Subjects: Digital, Data

15 August 2015 17:11

Curing programmatic's growing pains
Posted by: Guest blog
Guest blog

This post is by Alex Kuhnel, Chief operating officer at Kantar Media TGI.

There has been much hand wringing recently in the digital advertising industry over the threat posed by ad blocking, as new software is launched promising to block ads on mobiles. Advertisers and trading desks worry how much take up will this witness and how they can fight back.

At the same time, a debate has been going on about whether the content of programmatic ads is up to scratch when compared to the quality of other types of advertising.

In fact, both worries tap into a deeper truth about programmatic, which is that cookie-based advertising's promise of targeting a browser regardless of where they are online, disregards the all-important match between an ad and the environment in which it appears. The weaker the connection between advertising and context, the less receptive the consumer is likely to be.


Subjects: Advertising, Digital, Data

07 August 2015 10:48

The new Big Bang theory: Where the worlds of data, creativity and tech collide
Posted by: Guest blog
Guest blog

This post is by Karl Weaver, CEO of Data2Decisions.

Change is a good thing. It forces us to think differently and re-establish the norms we take for granted. For the creative industry, data and technology has been an explosive catalyst for change, forcing the uncomfortable debate about whether data and creativity can work together to produce not only more effective, but more emotionally engaging creative work. There were early distractions as the data ‘geeks’ and creatives were pitted against each other, but thankfully the debate about whether data helps or hinders creativity is nearing completion. The two worlds have well and truly collided and we are finally ‘doing’ the collaboration we’ve been talking about for so long. The results so far have been very promising.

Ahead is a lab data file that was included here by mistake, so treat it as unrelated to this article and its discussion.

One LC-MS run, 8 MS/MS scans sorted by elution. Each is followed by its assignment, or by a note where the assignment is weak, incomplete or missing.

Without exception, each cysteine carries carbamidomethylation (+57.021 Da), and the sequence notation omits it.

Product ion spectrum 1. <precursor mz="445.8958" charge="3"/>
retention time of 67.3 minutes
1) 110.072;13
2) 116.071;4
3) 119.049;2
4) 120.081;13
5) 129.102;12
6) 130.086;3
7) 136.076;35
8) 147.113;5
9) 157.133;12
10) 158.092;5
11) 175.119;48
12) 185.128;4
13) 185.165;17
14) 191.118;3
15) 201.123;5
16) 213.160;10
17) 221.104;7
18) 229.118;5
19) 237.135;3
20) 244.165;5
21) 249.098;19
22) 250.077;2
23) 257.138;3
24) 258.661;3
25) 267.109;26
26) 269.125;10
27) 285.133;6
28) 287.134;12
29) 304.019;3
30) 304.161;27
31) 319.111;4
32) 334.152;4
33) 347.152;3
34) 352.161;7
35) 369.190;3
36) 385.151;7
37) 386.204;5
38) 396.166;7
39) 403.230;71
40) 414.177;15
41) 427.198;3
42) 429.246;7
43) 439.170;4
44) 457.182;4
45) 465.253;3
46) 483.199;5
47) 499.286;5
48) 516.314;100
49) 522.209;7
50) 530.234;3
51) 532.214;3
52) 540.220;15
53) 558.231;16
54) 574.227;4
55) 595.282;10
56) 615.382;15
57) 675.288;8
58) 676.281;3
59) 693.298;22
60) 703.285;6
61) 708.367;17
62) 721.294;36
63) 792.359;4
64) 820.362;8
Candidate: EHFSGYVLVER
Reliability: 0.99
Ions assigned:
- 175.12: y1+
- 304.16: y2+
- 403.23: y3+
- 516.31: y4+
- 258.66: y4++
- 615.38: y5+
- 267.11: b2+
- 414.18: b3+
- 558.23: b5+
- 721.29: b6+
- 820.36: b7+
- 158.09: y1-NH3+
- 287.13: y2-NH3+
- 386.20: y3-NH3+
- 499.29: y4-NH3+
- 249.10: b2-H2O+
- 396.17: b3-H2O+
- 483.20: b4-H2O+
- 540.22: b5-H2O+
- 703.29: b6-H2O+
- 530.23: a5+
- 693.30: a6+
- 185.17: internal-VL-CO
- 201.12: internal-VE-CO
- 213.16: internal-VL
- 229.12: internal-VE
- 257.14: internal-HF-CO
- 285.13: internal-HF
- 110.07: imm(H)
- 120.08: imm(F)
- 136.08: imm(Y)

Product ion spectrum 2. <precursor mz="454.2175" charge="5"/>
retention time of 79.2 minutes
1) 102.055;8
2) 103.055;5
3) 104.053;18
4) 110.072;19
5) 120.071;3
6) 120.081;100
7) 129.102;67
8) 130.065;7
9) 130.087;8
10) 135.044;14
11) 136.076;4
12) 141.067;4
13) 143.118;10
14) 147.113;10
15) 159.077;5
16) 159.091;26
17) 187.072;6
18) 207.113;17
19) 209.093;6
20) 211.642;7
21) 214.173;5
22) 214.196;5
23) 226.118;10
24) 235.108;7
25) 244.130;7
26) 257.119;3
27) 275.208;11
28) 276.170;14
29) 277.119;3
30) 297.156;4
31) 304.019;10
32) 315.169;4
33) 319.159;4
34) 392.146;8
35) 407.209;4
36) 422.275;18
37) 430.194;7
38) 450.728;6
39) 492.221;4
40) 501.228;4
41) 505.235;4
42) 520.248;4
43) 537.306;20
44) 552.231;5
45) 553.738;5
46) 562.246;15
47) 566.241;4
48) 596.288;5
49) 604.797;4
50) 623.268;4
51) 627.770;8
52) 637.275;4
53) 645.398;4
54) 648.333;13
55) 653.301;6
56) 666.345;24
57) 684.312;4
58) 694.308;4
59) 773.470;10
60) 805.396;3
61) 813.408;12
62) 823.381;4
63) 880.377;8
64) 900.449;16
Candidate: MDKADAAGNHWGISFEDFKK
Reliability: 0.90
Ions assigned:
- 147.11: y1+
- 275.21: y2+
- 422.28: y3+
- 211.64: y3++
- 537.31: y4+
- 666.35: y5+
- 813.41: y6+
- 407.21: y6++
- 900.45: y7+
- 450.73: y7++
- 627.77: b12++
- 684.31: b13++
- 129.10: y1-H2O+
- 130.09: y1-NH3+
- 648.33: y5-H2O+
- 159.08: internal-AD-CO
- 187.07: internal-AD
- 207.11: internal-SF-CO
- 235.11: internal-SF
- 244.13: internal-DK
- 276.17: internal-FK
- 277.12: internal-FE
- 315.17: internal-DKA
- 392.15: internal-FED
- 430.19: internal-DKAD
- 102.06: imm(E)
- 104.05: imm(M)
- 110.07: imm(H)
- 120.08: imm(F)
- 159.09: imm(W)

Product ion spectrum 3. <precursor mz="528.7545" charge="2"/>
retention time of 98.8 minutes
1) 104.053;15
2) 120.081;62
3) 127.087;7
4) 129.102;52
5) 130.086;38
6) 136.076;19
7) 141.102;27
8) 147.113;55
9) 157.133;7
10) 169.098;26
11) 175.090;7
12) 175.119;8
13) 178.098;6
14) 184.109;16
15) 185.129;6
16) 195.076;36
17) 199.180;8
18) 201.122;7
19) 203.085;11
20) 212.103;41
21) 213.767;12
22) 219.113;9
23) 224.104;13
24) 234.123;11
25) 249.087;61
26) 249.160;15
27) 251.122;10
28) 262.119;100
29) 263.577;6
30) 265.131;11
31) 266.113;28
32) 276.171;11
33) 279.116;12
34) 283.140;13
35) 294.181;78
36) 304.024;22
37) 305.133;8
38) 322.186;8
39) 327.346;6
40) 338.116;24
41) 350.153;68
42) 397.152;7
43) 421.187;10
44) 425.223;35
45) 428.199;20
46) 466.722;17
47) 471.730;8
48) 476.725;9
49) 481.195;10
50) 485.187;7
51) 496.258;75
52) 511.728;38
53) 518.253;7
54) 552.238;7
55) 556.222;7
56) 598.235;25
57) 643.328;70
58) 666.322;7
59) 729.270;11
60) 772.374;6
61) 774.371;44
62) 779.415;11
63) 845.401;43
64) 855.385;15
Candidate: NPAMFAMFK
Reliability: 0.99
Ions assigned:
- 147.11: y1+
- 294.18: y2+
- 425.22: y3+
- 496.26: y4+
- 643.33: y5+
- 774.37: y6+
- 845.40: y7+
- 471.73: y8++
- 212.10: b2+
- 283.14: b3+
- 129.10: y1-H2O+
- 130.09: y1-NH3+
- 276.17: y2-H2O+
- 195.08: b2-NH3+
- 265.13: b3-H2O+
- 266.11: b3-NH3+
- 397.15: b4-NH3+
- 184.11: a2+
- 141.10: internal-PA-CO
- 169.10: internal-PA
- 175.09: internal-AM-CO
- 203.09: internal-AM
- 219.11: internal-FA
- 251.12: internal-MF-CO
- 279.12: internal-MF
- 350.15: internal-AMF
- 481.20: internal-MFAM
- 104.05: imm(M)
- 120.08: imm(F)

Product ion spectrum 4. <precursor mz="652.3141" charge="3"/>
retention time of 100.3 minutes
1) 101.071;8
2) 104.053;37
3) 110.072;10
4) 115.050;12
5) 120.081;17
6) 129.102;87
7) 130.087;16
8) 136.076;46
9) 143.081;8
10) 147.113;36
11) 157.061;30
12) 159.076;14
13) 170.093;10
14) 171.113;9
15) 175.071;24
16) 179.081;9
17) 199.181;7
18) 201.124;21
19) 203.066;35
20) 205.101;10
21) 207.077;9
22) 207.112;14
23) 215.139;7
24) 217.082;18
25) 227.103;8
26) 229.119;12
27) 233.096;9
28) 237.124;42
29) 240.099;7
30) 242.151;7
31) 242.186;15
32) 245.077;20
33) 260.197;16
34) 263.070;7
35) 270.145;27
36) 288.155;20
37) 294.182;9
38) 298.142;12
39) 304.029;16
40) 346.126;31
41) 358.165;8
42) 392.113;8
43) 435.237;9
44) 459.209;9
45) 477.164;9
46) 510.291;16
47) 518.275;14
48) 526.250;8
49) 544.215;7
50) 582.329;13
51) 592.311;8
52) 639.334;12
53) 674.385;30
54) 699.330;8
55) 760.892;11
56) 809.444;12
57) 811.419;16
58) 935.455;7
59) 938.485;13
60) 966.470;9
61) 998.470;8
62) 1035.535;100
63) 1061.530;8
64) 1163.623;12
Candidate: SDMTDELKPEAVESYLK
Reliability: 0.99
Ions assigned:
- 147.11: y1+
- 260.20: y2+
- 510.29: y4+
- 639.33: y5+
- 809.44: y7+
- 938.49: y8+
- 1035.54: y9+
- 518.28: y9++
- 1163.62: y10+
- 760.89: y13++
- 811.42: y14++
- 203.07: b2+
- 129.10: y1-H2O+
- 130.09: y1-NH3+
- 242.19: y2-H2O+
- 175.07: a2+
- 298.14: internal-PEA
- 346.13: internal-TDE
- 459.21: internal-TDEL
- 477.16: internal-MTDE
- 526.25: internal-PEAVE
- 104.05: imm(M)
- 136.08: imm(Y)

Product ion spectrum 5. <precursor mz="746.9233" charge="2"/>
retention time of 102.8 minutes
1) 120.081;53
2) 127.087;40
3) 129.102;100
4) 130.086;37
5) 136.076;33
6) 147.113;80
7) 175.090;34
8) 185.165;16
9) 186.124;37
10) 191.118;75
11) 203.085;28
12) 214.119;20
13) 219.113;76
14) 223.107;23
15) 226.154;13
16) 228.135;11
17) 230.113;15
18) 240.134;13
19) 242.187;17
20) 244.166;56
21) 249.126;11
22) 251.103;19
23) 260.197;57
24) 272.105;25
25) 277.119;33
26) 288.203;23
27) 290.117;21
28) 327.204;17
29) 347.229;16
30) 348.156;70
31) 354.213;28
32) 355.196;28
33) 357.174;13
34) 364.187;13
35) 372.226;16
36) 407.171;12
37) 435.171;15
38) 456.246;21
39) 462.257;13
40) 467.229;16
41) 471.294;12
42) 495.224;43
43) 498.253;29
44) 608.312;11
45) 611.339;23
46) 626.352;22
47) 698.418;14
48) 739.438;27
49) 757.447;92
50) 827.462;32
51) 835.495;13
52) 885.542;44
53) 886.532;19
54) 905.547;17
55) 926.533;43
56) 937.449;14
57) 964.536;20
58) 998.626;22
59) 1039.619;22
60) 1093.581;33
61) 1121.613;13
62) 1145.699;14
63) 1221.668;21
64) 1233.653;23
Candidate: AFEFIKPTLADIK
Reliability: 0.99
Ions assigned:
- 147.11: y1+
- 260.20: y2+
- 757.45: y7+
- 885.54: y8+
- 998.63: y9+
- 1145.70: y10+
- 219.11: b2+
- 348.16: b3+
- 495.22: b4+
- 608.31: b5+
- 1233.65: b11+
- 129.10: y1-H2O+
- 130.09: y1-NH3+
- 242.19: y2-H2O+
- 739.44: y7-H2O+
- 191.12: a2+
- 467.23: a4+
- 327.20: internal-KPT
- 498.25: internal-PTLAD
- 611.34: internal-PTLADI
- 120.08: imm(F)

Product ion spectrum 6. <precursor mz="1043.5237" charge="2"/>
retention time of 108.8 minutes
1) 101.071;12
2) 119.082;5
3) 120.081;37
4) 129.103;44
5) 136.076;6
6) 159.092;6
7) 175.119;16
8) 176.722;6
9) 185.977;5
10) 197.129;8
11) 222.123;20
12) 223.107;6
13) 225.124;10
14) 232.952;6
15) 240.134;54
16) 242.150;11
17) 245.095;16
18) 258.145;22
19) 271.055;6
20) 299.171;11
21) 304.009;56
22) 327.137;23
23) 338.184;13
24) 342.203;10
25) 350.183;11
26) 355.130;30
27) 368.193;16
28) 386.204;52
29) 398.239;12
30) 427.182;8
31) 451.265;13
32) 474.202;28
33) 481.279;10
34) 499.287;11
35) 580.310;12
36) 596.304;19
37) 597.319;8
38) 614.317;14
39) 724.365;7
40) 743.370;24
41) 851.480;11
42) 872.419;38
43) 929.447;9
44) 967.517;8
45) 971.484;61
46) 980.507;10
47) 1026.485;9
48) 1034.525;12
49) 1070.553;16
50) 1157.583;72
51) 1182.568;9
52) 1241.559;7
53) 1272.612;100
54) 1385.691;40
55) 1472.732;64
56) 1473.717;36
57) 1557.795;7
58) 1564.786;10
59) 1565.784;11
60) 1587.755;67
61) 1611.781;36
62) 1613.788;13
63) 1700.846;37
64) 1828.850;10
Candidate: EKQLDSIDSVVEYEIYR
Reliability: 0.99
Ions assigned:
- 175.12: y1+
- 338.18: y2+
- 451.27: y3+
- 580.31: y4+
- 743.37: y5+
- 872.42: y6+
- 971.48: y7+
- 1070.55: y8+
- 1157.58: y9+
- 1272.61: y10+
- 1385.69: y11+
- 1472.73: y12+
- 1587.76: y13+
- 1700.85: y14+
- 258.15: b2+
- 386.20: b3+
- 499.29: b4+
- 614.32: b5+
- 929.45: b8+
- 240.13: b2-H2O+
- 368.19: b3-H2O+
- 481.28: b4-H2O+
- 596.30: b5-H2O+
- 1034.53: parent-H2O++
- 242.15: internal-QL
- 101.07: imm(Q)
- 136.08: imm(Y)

Take artificial intelligence for example, one of the most exciting, if not frightening collisions of data, creativity and technology we’ve seen yet. The technology has advanced in leaps and bounds throughout the past decade, with investors pouring millions into robotics companies now bringing interactive and emotionally intelligent robots to consumers on masse. Earlier this year, Robot Pepper, a humanoid robot with the emotional capacity to understand and communicate with humans went on sale in Japan. Creators Aldebaran Robotics sold out 1,000 units priced at £1,107 each in less than a minute. The demand is real and the possibilities endless.


Subjects: Marketing, Advertising, Data

06 August 2015 09:25